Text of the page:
THE HOSPITALS AND CHARITABLE AID.
[From Or/B Parliamentary Reporter.}
WELLINGTON, June '26.
The Colonial Secretary (Mr fiislop) ia moving this afternoon for leave to introduce this measure, _ reminded the House of the difficulties which had surrounded the treatment of this question in the past, and said that he had found it necessary to make a fundamental alteration in the system. There must first be an intelligent consideration of the classes that were to be dealt with. A proper equilibrium must be maintained between charity and cold neglect, but at any rate no person roust be suffered t die of starvation. In the past we had b one mu:h further than providing thU, and dietributed a large amount of indiscriminate out-door relief without control from the Government centre. The Government scheme dealt first with the sick, who were provided for in hospitals; then with the aged and infirm, who were to be placed in homes; again, with drunkards and idlers, who were to be committed to State refuges; and lastly, with the deserving poor. Power would be given to local bodies to supplement the moneys spent upon charitable institutions. The great fault in the past had been that the distributing bodies were not identical ia interest with those which raised the moneys, while with separate institutions a small number of subscribers were able to work their own sweet wills. The Government had tried to evolve a distributing body which would represent all contributors, but they had had to give it up as a bad job. We must, therefore, put up with a makeshift until we were in a position to adopt asettled system such as that of America. Instead of the Government paying their subsidies at the rate of £ for £, as heretofore, they intended to pay so much per day for each hospital patient, and so much per week for the inmates of homes. The districts wera much the same as those under the old Act. In each the Government nominated a controlling council. The contributing authorities were, ho we ver, to have the right of appeal to the Colonial Secretary against the controlling body, subject to this provision: the controlling council were to direct all hospital and charitable aid expenditure in their own district. There must be a majority of the contributing authorities for any expenditure on buildings beyond L2OO. It was intended to give local authorities power to establish homes for destitute children, but the maintenance of orphans would be undertaken by ths colony. The Government found that there was a great difference in the cost of maintaining hospitals in the several parts of the colony. The expenditure on hospitals at present was about LSO.OOO per annum, but the expenditure under this Bill would be within LI,OOO of the same amount Another portion of the Bill dealt with State refugee. They had taken power under the Bill to establish one or more refuges for drunkards, loafers, and tramps, who and whose families were likely to be a burden on the State, It had been found that such refuges had worked well in other parts of the world. He submitted that the Bill was simple in its construction, and he hpped that it would recommend; itself to the House. Considerable care and thought had been bestowed on it, so as to, make it a thoroughly useful and workable measure.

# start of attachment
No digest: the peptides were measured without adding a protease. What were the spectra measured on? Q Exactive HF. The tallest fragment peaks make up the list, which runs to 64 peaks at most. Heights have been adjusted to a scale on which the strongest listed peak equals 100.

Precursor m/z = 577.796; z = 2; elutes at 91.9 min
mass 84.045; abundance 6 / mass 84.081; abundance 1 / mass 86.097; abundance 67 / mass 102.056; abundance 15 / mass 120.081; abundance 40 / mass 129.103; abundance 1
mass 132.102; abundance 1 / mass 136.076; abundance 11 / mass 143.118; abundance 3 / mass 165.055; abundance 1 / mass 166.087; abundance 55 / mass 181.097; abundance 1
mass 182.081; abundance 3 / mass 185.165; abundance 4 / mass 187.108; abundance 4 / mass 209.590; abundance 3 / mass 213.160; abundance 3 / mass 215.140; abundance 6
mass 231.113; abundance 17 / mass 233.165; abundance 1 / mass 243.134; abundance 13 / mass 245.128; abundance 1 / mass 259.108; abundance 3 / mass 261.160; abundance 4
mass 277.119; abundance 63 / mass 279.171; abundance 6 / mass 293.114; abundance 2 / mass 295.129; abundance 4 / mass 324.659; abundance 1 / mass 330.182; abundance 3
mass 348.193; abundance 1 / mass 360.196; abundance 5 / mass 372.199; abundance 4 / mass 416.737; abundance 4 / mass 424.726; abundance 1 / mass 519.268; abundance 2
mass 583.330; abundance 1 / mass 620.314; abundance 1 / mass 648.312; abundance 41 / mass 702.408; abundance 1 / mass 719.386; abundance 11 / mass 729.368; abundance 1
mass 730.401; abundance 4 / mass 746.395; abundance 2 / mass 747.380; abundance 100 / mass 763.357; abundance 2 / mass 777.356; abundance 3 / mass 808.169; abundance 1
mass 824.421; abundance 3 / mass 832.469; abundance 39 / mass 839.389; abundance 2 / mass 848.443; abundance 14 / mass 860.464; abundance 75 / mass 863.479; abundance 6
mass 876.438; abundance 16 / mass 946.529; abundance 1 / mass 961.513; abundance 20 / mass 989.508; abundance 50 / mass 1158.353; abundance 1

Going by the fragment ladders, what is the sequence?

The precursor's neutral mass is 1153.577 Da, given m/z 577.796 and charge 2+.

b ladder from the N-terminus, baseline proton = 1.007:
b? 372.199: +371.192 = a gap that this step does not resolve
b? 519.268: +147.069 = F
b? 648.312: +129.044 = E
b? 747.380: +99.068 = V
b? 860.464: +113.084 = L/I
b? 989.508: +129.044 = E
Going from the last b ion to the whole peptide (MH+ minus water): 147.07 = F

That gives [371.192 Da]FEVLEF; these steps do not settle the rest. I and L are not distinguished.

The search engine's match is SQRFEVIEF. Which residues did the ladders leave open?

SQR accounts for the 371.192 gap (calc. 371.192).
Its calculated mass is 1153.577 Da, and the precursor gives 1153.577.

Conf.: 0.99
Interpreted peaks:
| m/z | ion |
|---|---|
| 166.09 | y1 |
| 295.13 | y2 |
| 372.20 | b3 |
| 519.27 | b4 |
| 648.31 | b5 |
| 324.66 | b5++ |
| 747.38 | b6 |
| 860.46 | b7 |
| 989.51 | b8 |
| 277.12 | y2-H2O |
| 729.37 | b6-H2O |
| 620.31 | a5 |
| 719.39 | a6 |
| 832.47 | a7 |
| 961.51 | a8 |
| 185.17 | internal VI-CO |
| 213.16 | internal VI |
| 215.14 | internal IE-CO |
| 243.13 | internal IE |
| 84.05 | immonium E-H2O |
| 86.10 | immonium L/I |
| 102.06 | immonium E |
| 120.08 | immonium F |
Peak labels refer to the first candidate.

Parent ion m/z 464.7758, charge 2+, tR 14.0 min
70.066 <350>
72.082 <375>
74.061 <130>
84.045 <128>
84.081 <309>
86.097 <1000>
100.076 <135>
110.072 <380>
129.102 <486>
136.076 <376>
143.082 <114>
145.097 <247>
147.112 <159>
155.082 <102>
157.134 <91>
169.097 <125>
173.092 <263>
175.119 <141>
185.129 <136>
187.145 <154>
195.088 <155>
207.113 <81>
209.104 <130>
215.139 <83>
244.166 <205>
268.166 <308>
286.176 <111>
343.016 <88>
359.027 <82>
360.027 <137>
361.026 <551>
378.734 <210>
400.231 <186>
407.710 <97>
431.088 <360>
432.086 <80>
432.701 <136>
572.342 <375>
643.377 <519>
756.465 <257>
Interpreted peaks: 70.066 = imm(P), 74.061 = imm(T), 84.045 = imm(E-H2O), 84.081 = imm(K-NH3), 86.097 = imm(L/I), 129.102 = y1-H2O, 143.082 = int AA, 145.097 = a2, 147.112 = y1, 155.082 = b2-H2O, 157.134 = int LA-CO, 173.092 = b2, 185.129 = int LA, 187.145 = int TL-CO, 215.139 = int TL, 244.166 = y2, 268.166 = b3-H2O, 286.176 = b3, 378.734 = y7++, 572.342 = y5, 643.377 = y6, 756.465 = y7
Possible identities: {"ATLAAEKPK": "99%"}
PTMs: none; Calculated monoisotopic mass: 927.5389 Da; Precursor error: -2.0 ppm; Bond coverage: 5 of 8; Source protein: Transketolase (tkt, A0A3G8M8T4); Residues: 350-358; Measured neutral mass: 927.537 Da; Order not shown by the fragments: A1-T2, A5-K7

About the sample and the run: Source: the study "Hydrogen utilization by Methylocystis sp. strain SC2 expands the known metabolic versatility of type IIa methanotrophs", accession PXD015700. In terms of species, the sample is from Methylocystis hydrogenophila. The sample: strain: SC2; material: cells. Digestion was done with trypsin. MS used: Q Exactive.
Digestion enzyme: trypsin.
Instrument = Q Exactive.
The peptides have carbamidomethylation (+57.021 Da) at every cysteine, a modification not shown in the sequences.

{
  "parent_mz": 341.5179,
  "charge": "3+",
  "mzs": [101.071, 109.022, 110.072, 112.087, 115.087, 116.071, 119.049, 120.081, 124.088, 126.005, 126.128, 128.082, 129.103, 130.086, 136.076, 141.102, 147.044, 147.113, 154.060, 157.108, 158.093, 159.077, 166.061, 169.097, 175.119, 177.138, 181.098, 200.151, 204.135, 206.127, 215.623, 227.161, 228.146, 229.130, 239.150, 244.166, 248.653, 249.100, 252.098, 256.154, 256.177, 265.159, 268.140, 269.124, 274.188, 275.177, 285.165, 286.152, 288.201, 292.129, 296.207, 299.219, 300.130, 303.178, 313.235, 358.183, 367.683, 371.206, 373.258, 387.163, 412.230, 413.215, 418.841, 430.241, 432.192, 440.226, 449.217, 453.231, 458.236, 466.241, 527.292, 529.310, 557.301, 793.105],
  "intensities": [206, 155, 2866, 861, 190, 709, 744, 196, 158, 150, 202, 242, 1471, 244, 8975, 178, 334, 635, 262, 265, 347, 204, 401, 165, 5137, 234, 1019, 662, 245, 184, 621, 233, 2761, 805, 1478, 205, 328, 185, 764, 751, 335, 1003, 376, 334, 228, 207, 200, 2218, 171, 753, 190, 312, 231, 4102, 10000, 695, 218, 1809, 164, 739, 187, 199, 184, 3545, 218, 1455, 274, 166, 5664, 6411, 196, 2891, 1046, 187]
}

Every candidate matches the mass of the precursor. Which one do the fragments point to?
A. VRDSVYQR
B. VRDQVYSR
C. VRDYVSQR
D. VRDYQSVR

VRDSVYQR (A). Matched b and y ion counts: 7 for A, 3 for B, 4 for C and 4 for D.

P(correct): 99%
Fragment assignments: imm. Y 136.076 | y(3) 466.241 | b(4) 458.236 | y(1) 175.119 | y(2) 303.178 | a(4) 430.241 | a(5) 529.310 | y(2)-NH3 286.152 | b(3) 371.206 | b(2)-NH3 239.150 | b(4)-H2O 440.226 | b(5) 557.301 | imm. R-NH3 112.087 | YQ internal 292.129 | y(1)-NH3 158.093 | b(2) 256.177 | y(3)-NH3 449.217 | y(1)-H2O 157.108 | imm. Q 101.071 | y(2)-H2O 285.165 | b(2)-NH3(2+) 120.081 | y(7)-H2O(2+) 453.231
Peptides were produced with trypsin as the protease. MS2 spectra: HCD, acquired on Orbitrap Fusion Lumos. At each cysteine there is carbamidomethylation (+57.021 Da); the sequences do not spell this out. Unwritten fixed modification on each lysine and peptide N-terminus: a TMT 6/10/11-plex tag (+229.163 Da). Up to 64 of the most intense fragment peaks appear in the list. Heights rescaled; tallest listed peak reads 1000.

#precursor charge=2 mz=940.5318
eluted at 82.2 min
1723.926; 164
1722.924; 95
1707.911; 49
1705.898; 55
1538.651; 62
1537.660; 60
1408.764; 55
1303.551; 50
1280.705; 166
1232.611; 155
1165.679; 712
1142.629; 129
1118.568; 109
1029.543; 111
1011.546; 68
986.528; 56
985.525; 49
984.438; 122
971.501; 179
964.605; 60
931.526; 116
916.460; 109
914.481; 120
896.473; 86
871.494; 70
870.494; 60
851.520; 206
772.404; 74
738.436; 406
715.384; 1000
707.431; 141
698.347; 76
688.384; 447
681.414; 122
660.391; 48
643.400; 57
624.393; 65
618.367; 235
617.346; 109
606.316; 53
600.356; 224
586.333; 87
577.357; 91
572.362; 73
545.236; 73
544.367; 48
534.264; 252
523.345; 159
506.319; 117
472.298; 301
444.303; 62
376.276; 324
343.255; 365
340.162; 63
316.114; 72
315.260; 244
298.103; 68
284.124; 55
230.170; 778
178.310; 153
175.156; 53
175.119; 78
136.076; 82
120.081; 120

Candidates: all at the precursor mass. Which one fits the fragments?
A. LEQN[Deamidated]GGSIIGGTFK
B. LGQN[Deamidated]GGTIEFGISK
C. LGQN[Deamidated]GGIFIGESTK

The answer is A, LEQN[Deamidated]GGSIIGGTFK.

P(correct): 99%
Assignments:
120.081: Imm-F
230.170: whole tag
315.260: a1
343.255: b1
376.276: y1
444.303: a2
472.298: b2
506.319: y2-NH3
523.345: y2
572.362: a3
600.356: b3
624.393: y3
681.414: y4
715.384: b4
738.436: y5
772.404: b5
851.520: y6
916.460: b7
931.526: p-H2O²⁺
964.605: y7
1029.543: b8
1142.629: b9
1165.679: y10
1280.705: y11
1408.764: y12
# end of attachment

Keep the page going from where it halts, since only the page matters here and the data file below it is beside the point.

After some discussion, the debate on the motion f«r the second reading was fixed for Friday week, the Government undertaking that the explanatory speech of the Colonial Secretary should be printed and circulated meanwhile.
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THE HOSPITALS AND CHARITABLE AID., Evening Star, Issue 7944, 27 June 1889
THE HOSPITALS AND CHARITABLE AID. Evening Star, Issue 7944, 27 June 1889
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